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XML Interviews Question page25

     

  1. How do I use XML namespaces with Internet Explorer 5.0 and/or the MSXML parser?
    WARNING! The following applies only to earlier versions of MSXML. It does not apply to MSXML 4, which is the currently shipping version [July, 2002]. An early version of the MSXML parser, which was shipped as part of Internet Explorer 5.0, required that every XML namespace prefix used in an element type or attribute declaration had to be "declared" in the attribute declaration for that element type. This had to be done with a fixed xmlns attribute declaration. For example, the following was accepted by MSXML and both xmlns:google attributes were required:
    <!ELEMENT google:A (#PCDATA)>
    <!ATTLIST google:A
    xmlns:google CDATA #FIXED "http://www.google.org/">
    <!ELEMENT google:B (#PCDATA)>
    <!ATTLIST google:B
    xmlns:google CDATA #FIXED "http://www.google.org/">
    MSXML returned an error for the following because the second google prefix was not "declared":
    <!ELEMENT google:A (#PCDATA)>
    <!ATTLIST google:A
    xmlns:google CDATA #FIXED "http://www.google.org/">
    <!ELEMENT google:B (#PCDATA)>

    The reason for this restriction was so that MSXML could use universal names to match element type and attribute declarations to elements and attributes during validation. Although this would have simplified many of the problems of writing documents that are both valid and conform to the XML namespaces recommendation some users complained about it because it was not part of the XML namespaces recommendation. In response to these complaints, Microsoft removed this restriction in later versions, which are now shipping. Ironically, the idea was later independently derived as a way to resolve the problems of validity and namespaces. However, it has not been implemented by anyone.
         
  2. How do applications process documents that use XML namespaces?
    Applications process documents that use XML namespaces in almost exactly the same way they process documents that don't use XML namespaces. For example, if a namespace-unaware application adds a new sales order to a database when it encounters a SalesOrder element, the equivalent namespace-aware application does the same. The only difference is that the namespace-aware application:
    * Might need to check for xmlns attributes and parse qualified names. Whether it does this depends on whether such processing is already done by lower-level software, such as a namespace-aware DOM implementation.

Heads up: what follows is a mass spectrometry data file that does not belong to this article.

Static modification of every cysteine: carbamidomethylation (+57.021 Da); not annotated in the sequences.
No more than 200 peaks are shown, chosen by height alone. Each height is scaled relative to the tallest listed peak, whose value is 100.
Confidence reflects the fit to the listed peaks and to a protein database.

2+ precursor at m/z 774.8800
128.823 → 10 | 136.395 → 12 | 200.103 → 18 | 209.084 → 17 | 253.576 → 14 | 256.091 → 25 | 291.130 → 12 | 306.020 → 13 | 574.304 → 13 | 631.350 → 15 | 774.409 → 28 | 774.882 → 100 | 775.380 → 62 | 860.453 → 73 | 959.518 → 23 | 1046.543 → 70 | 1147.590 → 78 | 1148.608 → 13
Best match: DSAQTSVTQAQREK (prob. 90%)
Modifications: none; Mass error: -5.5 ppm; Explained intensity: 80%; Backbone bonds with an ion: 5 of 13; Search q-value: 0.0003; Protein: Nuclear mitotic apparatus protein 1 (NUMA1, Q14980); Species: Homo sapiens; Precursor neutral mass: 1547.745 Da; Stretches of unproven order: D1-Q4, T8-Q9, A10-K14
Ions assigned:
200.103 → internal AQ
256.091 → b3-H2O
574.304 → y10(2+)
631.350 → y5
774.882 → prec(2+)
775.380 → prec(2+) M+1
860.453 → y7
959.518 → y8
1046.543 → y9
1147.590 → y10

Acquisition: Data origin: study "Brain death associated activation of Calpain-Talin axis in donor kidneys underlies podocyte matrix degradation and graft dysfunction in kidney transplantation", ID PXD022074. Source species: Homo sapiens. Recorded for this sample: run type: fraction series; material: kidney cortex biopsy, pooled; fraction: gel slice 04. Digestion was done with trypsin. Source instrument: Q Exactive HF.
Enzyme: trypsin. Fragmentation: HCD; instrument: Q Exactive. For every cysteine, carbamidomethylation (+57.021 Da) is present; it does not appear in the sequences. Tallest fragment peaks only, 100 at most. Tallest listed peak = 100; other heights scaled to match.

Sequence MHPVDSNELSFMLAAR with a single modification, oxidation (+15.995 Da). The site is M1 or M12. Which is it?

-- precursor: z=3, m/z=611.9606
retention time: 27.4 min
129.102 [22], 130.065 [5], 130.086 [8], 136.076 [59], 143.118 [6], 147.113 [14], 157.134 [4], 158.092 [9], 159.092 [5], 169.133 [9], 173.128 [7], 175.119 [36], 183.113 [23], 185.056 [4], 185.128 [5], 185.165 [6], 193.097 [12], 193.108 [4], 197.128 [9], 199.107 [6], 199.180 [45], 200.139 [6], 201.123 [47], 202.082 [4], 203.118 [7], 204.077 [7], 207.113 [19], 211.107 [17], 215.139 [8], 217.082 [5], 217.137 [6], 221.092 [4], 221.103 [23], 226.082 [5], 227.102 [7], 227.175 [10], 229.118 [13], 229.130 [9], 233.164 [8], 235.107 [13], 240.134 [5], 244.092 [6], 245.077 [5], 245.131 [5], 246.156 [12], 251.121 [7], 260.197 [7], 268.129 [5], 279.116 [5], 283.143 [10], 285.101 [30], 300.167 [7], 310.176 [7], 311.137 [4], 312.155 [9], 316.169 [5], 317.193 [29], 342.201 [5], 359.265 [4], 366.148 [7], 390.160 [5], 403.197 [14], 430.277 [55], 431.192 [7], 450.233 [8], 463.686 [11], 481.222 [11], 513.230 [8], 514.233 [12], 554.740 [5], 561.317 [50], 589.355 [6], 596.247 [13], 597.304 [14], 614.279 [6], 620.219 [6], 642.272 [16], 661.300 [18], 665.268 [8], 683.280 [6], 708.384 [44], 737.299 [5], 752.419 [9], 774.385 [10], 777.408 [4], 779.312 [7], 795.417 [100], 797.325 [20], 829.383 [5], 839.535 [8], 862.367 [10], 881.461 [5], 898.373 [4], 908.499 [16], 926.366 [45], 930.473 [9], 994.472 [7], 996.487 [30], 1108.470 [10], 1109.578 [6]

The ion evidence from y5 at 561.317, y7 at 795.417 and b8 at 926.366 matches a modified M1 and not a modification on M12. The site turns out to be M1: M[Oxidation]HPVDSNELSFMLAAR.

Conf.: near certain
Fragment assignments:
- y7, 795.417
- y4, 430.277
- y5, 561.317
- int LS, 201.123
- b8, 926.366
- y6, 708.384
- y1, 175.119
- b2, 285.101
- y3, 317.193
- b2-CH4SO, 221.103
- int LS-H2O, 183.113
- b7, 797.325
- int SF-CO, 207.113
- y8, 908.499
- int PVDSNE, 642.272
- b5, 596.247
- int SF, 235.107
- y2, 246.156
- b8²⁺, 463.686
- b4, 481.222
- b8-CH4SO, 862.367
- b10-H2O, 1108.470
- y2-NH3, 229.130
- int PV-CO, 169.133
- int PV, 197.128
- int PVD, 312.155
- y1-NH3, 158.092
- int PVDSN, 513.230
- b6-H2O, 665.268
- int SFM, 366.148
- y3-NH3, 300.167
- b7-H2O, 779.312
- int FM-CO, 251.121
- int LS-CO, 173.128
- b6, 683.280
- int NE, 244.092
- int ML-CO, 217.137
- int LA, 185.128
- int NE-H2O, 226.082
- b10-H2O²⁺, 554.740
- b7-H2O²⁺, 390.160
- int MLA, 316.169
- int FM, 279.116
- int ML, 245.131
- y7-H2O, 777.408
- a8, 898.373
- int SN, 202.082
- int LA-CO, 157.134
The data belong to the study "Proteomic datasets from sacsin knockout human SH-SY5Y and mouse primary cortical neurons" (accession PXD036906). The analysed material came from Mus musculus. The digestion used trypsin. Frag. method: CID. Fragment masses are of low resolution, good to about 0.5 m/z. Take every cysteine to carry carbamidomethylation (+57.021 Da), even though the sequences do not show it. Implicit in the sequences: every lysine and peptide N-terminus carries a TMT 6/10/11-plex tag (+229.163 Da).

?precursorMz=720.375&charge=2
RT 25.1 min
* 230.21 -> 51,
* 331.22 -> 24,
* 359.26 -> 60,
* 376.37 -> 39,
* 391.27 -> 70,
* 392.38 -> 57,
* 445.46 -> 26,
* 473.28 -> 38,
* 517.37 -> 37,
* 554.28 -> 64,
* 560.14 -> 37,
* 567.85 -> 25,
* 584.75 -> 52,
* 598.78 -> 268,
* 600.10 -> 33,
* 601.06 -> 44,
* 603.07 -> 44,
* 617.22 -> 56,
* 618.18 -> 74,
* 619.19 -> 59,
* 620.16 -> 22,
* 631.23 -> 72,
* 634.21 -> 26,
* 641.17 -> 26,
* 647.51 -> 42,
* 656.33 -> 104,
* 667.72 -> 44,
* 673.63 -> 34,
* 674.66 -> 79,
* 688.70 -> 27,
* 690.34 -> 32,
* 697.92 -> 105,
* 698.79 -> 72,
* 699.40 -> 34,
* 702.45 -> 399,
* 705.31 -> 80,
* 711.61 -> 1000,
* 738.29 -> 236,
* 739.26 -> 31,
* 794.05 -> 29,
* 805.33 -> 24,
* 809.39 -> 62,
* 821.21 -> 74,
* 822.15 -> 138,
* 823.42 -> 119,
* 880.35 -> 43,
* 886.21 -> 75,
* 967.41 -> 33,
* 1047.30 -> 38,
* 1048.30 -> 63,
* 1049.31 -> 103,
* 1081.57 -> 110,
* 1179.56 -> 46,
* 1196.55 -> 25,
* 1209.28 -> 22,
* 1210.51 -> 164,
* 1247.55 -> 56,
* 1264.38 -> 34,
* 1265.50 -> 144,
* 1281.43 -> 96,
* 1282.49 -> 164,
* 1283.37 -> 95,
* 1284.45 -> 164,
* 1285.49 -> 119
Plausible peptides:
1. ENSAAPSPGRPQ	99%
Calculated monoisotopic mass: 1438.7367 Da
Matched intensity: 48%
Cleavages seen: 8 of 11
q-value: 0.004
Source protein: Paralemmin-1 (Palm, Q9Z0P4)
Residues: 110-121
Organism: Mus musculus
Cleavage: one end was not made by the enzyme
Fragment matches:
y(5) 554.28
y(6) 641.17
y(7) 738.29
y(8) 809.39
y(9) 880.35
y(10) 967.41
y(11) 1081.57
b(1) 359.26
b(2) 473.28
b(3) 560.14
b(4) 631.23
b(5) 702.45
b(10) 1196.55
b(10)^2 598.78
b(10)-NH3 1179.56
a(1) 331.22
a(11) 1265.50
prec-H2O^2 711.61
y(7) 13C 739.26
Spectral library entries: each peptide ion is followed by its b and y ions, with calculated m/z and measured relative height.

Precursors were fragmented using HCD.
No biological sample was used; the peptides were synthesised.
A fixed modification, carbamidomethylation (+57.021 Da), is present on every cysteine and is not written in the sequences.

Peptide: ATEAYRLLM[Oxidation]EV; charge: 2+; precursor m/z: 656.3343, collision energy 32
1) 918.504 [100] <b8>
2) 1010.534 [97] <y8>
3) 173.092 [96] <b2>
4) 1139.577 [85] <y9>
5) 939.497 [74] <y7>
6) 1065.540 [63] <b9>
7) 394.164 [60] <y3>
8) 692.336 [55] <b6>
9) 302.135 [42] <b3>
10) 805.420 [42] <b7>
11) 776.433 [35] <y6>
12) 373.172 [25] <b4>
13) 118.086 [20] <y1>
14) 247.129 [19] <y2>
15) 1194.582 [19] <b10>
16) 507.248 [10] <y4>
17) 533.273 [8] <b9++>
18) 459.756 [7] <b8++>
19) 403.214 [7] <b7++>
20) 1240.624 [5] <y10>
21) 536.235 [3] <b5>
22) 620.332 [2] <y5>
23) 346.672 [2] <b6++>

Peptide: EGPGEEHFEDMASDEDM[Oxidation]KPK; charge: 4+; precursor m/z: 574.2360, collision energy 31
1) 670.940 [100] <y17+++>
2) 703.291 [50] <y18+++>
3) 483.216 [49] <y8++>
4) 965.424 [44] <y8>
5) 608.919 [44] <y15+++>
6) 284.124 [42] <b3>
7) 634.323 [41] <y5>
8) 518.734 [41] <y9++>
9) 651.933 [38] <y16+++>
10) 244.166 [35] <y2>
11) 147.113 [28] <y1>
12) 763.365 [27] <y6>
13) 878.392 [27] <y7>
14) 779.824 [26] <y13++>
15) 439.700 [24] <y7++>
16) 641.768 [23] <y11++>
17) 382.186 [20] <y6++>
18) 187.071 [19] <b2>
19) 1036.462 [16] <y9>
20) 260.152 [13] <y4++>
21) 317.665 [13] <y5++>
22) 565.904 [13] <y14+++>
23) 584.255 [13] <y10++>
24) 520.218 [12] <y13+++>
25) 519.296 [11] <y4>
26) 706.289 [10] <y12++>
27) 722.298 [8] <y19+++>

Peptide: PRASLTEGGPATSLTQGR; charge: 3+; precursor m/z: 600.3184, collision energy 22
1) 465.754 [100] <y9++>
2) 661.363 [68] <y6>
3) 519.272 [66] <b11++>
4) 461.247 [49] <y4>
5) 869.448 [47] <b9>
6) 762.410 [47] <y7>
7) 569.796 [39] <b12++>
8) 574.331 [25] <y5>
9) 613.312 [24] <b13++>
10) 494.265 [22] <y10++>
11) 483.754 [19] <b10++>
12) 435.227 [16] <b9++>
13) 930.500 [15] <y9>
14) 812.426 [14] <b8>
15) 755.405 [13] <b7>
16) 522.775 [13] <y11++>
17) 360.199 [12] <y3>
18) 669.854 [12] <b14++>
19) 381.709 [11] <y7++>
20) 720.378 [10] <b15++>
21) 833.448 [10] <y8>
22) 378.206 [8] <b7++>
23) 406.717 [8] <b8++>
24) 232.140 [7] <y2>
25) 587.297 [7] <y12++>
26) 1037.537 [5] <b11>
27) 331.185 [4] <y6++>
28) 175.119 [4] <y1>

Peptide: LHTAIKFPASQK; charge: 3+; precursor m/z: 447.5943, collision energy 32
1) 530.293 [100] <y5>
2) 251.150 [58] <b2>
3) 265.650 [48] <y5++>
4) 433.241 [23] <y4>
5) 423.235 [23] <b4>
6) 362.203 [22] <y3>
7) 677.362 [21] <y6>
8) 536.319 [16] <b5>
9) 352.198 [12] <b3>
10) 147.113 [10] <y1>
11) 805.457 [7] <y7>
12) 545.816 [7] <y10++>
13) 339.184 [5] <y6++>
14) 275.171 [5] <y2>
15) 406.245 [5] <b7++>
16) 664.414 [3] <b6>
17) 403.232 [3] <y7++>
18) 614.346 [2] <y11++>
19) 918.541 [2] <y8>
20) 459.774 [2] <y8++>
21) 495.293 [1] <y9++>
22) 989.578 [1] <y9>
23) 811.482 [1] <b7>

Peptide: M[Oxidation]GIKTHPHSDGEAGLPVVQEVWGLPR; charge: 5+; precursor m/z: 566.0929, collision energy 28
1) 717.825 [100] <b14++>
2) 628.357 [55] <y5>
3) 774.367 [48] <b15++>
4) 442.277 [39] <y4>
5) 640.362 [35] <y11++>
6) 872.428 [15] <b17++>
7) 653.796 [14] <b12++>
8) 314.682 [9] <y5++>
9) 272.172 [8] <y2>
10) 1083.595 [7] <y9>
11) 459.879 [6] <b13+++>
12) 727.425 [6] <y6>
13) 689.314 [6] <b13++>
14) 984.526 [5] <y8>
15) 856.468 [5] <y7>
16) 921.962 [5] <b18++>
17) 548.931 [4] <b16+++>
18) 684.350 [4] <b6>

* Uses universal (two-part) names instead of local (one-part) names. For example, the namespace-aware application might add a new sales order in response to an {http://www.google.com/ito/sales}SalesOrder element instead of a SalesOrder element.
       
  3. How do I use XML namespaces with SAX 1.0?
    The easiest way to use XML namespaces with SAX 1.0 is to use John Cowan's Namespace SAX Filter ( for more information http://www.ccil.org/~cowan/XML). This is a SAX filter that keeps track of XML namespace declarations, parses qualified names, and returns element type and attribute names as universal names in the form:
    URI^local-name
    For example:
    http://www.google.com/ito/sales^SalesOrder
    Your application can then base its processing on these longer names. For example, the code:
    public void startElement(String elementName, AttributeList attrs)
    throws SAXException
    {
    ...
    if (elementName.equals("SalesOrder"))
    {
    // Add new database record.
    }
    ...
    }
    might become:
    public void startElement(String elementName, AttributeList attrs)
    throws SAXException
    {
    ...
    if (elementName.equals("http://www.google.com/sales^SalesOrder"))
    {
    // Add new database record.
    }
    ...
    }
    or:
    public void startElement(String elementName, AttributeList attrs)
    throws SAXException
    {
    ...
    // getURI() and getLocalName() are utility functions
    // to parse universal names.
    if (getURI(elementName).equals("http://www.foo.com/ito/sales"))
    {
    if (getLocalName(elementName).equals("SalesOrder"))
    {
    // Add new database record.
    }
    }
    ...
    }
     
    If you do not want to use the Namespace SAX Filter, then you will need to do the following in addition to identifying element types and attributes by their universal names:
    * In startElement, scan the attributes for XML namespace declarations before doing any other processing. You will need to maintain a table of current prefix-to-URI mappings (including a null prefix for the default XML namespace).
    * In startElement and endElement, check whether the element type name includes a prefix. If so, use your mappings to map this prefix to a URI. Depending on how your software works, you might also check if the local part of the qualified name includes any colons, which are illegal.
    * In startElement, check whether attribute names include a prefix. If so, process as in the previous point.
      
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Posted on: April 18, 2011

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